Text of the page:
The iron concentration in natural water of acid sulfate soils is usually determined by complicated methods of SMEWW 3111B:2017 or ISO 6332: 1988 E in the laboratory for acidified water samples at pH ∼2–3. Therefore, the rapid field determination of iron content in natural water is a very useful method because it limits the error and reduces the experimental time for analysis. In this study, we proposed, developed, and tested a rapid colorimetric analysis method based on the chemical reaction of ferric and anion thiocyanate (SCN) ions for an iron concentration range of 0–100 mg/L with a linear equation of ΔE = 0.5955x + 2.0909 and high correlation coefficient (R2) of 0.9864. The results from 10 water samples by this method were very close to those by flame absorption spectroscopy with a difference of less than 5%. Besides the biggest advantage of rapid site testing, this method also gives quite high accuracy compared to the molecular absorption method of ISO 6332:1988 E. In addition, this new method can quantify Fe3+, Fe2+, and total iron in water, suggesting a very useful and potential method for determining the iron content of natural water from acid sulfate soils.

  • A color chart was developed to determine iron in water using indicator paper.

  • A linearity of the iron content was obtained with a concentration below 100 mg/L.

  • The method gives relatively fast and accurate results of Fe2+, Fe3+, and total iron.

  • The tested results show high accuracy and sensitivity in natural iron alum water.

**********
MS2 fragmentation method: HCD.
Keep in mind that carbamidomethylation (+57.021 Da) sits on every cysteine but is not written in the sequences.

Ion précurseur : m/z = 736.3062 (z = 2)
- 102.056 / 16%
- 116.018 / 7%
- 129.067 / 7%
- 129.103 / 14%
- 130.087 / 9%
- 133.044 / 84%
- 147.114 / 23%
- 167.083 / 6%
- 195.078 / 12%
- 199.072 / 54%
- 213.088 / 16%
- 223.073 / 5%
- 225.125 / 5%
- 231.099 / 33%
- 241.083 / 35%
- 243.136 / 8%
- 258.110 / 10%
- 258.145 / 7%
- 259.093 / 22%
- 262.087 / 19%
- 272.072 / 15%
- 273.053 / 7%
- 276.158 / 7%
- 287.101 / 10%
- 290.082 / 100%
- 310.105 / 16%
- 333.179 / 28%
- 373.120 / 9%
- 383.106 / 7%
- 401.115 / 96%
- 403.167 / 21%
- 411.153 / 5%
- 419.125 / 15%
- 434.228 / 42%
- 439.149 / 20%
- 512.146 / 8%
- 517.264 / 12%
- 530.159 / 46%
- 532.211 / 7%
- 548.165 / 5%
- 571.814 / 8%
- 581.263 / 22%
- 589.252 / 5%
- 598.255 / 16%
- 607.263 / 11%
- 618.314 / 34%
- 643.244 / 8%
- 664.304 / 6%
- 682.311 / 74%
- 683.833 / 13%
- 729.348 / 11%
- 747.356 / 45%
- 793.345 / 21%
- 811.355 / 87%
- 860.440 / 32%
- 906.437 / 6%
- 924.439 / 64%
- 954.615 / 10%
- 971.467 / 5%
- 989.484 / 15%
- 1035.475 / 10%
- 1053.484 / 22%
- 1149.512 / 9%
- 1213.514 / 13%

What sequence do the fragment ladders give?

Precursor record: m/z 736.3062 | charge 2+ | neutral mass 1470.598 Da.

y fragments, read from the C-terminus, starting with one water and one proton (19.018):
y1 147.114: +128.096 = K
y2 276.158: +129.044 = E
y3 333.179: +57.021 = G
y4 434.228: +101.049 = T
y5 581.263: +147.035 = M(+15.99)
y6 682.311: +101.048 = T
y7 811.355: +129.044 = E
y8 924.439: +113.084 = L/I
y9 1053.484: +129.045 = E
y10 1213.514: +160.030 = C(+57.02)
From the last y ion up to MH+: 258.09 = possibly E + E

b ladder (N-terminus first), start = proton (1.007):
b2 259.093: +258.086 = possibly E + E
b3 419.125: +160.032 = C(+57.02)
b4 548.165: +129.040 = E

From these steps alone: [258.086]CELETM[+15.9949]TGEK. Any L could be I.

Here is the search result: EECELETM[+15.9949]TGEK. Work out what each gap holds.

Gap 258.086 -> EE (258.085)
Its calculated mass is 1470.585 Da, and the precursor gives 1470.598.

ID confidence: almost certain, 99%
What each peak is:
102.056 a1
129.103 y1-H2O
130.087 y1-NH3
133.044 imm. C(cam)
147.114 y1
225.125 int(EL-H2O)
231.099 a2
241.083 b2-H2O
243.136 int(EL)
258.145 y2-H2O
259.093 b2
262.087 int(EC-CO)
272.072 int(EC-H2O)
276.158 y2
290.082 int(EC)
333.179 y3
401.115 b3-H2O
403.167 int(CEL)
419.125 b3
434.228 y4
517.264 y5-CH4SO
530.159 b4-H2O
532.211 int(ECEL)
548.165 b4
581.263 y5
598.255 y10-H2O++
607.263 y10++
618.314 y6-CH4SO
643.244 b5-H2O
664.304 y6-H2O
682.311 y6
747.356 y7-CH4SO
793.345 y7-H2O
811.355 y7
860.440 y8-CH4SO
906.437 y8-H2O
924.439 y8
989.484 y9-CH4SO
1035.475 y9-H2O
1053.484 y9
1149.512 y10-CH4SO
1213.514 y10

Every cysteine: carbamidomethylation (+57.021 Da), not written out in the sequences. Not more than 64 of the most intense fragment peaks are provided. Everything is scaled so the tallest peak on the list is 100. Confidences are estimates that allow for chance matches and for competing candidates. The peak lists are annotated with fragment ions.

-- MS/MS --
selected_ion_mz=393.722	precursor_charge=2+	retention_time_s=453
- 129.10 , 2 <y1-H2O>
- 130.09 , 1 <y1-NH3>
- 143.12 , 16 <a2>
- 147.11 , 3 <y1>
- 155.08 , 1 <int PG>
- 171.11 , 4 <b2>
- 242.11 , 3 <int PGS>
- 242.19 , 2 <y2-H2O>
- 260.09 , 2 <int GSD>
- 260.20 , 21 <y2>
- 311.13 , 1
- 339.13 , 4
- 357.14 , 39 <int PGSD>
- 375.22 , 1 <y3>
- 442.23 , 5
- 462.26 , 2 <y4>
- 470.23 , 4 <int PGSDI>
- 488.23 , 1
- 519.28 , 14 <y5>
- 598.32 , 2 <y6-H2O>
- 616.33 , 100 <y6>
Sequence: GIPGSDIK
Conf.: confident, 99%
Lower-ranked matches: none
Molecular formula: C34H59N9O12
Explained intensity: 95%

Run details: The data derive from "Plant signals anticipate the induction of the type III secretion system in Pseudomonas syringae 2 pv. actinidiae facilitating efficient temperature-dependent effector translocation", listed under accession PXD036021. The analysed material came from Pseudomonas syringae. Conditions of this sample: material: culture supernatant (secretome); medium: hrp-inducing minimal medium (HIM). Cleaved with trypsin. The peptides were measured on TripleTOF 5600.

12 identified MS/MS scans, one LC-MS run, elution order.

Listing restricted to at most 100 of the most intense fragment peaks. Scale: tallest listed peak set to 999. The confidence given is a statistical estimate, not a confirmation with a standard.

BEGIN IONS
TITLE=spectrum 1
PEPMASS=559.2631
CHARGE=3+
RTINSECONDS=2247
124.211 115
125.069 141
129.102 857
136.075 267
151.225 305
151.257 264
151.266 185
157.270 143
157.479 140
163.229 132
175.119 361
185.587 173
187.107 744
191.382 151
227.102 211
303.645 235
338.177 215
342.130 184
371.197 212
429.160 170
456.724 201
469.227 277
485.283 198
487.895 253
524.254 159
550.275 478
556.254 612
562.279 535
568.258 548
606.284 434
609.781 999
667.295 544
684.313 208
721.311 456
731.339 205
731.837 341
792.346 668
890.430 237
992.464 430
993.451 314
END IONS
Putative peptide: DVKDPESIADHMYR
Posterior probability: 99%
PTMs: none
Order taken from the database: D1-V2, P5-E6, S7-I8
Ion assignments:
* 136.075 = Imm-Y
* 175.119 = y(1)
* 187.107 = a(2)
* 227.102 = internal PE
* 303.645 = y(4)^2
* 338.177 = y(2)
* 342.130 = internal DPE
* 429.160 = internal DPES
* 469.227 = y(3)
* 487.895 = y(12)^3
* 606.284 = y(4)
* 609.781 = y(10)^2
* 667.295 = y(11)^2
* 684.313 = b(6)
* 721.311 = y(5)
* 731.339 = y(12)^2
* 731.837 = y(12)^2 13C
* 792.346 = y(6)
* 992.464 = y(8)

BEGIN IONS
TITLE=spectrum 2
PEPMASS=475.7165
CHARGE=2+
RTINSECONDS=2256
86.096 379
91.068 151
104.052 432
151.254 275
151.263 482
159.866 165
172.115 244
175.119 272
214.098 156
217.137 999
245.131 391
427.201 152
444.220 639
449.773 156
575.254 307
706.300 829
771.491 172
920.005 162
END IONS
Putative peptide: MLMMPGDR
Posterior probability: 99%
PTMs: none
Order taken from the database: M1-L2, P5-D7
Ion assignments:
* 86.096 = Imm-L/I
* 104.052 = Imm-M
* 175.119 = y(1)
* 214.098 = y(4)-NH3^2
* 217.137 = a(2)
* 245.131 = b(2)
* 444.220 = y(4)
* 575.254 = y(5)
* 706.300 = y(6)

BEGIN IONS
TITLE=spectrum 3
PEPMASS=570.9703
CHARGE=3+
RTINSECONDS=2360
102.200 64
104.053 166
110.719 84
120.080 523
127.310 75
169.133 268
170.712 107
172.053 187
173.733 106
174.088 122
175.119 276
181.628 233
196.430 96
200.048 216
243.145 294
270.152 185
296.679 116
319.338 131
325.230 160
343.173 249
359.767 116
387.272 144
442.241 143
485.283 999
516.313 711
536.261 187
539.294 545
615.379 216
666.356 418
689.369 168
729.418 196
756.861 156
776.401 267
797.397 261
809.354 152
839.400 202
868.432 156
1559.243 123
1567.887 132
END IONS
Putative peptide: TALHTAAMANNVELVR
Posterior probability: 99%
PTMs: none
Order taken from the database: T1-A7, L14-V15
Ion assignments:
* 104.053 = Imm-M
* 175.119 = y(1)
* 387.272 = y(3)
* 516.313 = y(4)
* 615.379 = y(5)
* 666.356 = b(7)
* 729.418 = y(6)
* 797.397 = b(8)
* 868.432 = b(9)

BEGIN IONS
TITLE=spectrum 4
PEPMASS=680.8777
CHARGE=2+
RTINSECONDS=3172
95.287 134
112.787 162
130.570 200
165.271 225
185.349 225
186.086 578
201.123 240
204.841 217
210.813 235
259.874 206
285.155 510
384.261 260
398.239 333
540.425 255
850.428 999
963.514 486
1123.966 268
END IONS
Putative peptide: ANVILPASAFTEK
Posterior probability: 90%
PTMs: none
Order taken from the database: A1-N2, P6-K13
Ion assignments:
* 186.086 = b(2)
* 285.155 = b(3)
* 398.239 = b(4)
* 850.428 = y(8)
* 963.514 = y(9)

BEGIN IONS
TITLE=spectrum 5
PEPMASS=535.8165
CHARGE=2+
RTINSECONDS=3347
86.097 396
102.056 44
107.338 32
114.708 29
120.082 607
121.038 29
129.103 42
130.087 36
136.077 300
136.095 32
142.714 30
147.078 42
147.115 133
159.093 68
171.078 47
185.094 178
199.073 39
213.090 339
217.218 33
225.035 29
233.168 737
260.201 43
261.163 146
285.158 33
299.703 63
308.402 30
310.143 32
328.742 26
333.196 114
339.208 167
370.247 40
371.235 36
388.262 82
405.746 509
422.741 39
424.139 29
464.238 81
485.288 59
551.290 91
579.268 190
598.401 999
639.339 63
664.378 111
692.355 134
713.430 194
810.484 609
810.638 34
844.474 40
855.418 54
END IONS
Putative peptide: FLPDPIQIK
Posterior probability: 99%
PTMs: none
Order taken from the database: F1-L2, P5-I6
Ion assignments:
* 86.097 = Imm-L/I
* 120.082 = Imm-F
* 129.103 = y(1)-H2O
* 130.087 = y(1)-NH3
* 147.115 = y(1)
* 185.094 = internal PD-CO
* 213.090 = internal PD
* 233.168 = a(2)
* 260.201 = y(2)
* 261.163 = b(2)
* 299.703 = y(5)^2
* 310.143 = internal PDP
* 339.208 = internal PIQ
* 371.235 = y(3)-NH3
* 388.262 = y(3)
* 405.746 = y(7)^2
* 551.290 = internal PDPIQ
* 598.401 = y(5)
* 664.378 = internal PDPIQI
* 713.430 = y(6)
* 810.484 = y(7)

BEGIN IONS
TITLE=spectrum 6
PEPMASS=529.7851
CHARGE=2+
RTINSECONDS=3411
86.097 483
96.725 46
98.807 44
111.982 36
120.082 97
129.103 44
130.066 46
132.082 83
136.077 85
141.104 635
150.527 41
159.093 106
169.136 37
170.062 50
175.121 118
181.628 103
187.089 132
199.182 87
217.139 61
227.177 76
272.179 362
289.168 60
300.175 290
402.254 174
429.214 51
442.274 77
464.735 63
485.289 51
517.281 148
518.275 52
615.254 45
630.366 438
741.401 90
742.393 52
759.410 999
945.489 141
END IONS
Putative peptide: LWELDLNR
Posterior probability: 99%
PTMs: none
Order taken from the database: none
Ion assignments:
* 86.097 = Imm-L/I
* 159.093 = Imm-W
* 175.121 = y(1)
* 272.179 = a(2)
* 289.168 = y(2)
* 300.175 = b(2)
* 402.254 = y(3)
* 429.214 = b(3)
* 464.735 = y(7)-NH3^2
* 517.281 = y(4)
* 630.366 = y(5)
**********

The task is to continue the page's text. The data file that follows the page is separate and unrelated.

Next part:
The natural water of acid sulfate soils (named natural iron alum water) is usually of high iron ion content and low pH value. This water has a great impact on human health, water environment, and local agricultural production activities (Vuori 1995; Walker & Walker 2000; Moore Heslin et al. 2021), which is generally distributed in Southeast Asian countries and Vietnam. The water composition of natural iron alum water greatly depends on the stratigraphic structure of the soil (Nguyen et al. 2021), which can be divided into two types of (1) iron alum water with a high content of iron and (2) aluminum alum water with high content of aluminum ions. However, these two types of natural iron alum water can be distinguished by observation. Aluminum alum water has only a bluish-white color, while iron alum water is usually in pink or red color, depending on its iron content. Natural iron alum water can be divided into three types based on its iron content, including type 1 (30–120 mg/L, yellow color, pH 2.5–3.0), type 2 (25–70 mg/L, opaque yellow color, many impurities, pH 2.5–3.5), and type 3 (2–10 mg/L, blue color, pH 2.5–2.8).